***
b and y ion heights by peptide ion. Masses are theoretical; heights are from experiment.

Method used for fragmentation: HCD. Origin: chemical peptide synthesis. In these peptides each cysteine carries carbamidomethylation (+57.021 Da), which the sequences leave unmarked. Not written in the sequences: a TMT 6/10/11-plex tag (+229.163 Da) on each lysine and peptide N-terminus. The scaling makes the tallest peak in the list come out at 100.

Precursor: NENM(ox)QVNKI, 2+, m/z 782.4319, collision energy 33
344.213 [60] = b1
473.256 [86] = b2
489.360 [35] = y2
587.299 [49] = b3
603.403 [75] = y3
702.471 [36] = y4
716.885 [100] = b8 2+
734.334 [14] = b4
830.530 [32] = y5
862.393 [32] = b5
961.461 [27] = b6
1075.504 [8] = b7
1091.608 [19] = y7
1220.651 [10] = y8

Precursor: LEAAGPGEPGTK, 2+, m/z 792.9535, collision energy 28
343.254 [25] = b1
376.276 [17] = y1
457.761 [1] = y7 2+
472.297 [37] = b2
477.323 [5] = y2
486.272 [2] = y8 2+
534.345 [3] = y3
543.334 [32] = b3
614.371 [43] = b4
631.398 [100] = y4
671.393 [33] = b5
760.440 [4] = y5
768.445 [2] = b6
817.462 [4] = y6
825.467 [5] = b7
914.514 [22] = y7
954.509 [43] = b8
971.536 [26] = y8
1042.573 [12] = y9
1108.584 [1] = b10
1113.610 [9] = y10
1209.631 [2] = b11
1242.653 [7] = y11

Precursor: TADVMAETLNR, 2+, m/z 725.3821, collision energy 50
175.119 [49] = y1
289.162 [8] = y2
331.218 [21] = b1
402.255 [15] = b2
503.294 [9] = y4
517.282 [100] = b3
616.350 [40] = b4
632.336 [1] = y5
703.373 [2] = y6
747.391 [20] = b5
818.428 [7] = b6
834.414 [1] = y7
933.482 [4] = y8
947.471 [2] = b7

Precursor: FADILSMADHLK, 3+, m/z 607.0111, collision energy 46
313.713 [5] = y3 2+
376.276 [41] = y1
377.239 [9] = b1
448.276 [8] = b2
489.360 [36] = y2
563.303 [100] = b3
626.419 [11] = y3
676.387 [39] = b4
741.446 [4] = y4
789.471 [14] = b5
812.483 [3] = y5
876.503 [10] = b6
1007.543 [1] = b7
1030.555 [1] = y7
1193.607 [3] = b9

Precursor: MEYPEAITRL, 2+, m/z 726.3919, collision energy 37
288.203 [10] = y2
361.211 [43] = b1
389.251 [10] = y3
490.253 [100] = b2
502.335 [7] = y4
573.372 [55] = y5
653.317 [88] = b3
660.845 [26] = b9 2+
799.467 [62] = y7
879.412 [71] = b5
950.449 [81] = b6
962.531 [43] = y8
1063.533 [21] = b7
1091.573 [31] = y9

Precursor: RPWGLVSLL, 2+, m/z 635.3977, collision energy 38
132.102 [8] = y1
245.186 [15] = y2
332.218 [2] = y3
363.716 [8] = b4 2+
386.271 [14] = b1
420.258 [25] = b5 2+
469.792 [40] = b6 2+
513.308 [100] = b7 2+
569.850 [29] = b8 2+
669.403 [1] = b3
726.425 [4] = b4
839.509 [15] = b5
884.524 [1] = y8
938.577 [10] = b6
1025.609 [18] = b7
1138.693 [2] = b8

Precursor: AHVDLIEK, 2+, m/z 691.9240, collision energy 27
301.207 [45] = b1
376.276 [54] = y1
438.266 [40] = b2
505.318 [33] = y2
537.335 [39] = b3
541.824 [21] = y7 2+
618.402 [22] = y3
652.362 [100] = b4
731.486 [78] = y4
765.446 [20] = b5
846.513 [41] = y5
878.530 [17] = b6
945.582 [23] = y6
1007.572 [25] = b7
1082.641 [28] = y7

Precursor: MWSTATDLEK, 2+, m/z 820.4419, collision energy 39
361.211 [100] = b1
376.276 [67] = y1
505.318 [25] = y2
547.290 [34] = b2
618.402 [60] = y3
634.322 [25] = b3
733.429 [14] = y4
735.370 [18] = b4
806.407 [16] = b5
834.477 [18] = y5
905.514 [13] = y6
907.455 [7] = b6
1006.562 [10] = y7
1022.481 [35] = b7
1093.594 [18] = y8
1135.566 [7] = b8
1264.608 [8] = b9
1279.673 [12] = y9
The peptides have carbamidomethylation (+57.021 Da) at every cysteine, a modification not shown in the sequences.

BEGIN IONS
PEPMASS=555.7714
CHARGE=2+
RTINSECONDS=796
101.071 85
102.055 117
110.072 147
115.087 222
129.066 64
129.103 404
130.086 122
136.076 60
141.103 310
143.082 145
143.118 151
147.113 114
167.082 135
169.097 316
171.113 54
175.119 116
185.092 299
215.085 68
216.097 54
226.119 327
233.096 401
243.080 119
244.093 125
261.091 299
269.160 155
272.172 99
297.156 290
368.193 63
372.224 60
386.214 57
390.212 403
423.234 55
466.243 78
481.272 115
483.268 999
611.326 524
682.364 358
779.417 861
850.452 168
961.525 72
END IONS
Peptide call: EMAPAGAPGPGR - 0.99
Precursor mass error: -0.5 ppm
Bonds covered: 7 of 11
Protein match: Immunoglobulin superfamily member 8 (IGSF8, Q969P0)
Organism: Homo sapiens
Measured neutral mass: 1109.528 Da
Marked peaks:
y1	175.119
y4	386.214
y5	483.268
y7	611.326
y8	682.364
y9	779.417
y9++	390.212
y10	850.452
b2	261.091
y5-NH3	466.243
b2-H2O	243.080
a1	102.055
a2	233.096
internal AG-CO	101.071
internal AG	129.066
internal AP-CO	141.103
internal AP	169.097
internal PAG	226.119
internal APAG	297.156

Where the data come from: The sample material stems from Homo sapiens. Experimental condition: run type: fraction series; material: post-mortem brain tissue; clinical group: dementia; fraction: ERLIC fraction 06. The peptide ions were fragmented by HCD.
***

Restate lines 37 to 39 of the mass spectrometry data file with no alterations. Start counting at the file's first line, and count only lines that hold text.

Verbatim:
1042.573 [12] = y9
1108.584 [1] = b10
1113.610 [9] = y10